Rhys Bowen has painted a broad canvas, and it's filled with action, suspense, and the period detail and fascinating characters that she's known for. With a length of almost four hundred pages, I am happy to report that I wanted it to go on for at least another hundred. There are many characters in this story, and although I didn't have a speck of trouble keeping them all straight, inevitably one or two whom I was most interested in got (what felt like) short shrift.
Two of the period details that I really appreciated were Bowen's giving readers a feel for living in an English country house during the war, and how there were so many clandestine agencies at work in England-- and they were all trying to keep what they were doing secret from all the other agencies.
Even though there's not really anything trailblazing in In Farleigh Field, it is such a joy to read that it doesn't matter. Danger. Spies. Traitors. Romance. Everything combines for an absorbing read that is finished much too quickly. Readers can pit their skills at playing Catch the Spy and form their own close attachments to one or more of the characters. My favorites? The youngest daughter, Phoebe, and her partner-in-crime Alfie, a young Cockney boy evacuated to Farleigh Place due to the Blitz.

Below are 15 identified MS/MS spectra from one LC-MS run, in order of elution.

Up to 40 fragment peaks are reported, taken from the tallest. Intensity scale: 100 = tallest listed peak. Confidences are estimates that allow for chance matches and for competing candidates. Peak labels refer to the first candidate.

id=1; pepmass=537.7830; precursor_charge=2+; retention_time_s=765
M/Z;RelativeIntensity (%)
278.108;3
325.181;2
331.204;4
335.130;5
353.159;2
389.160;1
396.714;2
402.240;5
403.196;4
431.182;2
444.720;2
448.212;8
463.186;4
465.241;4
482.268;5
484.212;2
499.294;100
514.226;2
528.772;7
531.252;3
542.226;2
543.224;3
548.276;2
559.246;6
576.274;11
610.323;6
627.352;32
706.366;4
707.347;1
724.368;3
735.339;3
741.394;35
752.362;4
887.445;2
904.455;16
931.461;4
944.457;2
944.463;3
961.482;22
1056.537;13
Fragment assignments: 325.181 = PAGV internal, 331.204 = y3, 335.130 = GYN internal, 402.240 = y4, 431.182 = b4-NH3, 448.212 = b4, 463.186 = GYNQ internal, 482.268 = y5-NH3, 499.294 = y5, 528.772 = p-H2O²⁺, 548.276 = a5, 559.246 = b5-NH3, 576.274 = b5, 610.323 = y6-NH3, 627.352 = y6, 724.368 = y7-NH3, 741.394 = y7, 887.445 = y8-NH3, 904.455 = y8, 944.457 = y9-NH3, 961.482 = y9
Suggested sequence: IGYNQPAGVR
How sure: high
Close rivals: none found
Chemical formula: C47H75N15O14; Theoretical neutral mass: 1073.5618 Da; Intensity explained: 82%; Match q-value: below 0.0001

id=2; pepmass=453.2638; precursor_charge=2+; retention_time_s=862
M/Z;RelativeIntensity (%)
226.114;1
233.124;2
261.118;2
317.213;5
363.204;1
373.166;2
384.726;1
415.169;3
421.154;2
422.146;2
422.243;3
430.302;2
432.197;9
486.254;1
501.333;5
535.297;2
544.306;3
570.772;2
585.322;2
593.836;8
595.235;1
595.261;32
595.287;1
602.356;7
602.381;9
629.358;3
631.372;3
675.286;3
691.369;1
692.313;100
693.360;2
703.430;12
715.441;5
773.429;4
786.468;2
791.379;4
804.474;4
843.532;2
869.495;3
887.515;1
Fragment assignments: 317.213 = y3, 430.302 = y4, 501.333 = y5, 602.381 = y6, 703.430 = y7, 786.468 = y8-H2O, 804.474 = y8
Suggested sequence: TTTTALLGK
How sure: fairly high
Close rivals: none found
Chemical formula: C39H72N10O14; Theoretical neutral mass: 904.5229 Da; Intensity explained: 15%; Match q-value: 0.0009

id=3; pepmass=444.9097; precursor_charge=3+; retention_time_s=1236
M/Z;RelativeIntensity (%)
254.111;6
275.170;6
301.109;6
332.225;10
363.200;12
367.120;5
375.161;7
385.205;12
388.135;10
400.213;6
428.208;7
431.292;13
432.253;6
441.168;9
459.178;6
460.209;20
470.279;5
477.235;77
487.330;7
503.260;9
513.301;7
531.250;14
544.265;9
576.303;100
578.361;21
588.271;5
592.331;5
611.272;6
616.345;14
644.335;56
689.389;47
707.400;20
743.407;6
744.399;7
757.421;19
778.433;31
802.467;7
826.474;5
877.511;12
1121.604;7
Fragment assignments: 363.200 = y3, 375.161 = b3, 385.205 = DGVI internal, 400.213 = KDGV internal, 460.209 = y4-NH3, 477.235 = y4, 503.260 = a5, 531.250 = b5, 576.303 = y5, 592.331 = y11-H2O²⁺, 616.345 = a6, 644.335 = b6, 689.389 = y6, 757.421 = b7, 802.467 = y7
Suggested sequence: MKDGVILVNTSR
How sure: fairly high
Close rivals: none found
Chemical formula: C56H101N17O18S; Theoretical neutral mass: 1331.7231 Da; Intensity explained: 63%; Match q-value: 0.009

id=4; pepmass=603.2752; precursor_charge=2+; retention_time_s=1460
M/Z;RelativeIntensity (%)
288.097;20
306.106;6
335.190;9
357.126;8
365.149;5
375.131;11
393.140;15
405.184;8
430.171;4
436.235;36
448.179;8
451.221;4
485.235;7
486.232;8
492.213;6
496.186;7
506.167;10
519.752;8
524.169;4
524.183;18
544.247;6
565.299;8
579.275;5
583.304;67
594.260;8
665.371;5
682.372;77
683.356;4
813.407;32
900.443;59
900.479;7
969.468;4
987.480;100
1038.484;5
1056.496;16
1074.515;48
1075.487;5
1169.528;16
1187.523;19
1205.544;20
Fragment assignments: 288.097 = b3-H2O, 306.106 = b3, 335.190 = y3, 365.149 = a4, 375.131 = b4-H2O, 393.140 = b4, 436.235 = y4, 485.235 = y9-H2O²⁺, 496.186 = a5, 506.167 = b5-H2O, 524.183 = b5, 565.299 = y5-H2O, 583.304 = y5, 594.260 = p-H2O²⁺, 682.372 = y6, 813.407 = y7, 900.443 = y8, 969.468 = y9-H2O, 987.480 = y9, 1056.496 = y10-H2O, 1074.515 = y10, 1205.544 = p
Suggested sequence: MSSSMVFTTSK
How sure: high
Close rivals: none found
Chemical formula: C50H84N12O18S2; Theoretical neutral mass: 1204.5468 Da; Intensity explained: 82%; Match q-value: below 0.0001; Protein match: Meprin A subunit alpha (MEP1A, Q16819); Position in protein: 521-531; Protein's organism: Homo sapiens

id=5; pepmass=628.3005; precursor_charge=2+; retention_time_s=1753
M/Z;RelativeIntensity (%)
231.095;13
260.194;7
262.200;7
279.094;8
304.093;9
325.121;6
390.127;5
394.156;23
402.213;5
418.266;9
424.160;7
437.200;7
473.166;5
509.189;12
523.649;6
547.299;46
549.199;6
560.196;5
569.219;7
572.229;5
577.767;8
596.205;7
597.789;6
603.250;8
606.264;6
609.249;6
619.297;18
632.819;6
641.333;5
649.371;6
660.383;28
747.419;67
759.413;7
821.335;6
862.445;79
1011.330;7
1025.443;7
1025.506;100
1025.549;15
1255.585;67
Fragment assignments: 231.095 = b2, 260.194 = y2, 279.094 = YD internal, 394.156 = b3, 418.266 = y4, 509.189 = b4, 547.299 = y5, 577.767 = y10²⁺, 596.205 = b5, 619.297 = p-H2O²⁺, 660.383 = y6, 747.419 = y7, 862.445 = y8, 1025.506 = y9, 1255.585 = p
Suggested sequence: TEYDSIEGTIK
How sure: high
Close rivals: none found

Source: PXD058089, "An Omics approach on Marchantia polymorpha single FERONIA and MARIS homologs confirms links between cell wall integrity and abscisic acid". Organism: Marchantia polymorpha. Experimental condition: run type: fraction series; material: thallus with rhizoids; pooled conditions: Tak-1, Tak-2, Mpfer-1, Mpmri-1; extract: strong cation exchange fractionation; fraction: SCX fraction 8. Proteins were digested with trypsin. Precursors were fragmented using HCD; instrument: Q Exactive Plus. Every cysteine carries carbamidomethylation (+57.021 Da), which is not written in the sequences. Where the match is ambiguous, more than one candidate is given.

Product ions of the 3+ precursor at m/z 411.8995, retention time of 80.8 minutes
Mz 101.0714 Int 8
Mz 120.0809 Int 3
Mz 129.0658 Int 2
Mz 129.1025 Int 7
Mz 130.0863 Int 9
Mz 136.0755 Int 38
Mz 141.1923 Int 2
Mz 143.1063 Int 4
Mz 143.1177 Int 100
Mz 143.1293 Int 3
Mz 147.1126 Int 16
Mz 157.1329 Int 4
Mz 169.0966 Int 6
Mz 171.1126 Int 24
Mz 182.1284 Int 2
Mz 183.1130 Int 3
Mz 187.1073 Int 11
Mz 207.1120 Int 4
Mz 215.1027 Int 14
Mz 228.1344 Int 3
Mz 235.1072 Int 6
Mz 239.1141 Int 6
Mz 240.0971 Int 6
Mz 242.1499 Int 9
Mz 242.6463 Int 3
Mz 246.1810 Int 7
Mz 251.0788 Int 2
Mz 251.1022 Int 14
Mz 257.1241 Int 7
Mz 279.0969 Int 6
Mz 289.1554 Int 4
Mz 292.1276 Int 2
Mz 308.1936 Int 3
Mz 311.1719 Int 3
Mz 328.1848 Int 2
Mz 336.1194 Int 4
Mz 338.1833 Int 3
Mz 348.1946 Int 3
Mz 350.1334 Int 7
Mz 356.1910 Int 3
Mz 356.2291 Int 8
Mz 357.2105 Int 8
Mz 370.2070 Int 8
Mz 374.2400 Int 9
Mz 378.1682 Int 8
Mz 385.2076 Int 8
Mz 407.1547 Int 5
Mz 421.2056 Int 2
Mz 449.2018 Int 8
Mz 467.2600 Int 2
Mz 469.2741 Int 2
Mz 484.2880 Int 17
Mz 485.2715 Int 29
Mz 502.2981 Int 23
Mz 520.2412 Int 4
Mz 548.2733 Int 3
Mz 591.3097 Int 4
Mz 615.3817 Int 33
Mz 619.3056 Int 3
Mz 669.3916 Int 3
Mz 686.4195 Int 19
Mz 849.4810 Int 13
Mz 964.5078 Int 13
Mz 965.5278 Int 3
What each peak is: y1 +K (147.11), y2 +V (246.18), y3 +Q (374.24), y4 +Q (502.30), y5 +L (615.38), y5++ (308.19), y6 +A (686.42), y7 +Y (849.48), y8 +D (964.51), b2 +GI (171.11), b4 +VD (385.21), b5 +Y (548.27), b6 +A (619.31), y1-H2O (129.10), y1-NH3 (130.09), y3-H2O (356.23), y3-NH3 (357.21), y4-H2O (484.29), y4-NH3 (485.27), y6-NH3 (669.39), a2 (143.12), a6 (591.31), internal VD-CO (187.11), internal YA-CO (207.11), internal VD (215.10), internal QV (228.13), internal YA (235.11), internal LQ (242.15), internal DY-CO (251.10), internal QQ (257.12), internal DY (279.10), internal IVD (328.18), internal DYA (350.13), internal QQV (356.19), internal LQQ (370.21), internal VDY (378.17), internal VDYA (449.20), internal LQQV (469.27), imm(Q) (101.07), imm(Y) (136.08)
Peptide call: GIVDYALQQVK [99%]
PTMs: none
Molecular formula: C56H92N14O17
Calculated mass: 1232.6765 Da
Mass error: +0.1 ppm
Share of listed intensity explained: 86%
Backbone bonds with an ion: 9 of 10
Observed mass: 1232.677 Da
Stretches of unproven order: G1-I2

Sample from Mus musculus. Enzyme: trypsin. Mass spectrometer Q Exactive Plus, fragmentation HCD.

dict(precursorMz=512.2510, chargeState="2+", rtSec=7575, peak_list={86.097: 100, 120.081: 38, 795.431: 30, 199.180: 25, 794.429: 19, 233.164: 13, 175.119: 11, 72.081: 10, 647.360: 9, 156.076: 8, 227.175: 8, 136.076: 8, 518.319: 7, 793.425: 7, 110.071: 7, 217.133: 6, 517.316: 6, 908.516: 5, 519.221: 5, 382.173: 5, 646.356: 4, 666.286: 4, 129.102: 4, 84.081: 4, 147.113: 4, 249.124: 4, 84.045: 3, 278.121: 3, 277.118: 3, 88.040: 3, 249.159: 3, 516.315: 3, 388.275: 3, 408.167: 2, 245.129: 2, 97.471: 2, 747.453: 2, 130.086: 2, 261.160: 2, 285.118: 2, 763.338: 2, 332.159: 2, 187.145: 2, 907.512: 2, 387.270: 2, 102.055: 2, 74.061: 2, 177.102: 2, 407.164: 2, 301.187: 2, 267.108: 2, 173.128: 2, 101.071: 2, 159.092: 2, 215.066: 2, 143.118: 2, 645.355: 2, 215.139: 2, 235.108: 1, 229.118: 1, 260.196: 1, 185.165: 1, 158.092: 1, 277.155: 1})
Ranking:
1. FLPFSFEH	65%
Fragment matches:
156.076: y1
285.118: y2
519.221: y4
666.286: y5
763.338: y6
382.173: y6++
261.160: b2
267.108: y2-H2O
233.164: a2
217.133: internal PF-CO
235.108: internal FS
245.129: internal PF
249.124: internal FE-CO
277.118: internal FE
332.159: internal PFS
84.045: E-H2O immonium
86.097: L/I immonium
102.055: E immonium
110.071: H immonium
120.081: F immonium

Are there any fellow fans of Susan Elia MacNeal's Maggie Hope series reading this? I think you'll love In Farleigh Field (and so will most of the rest of you)!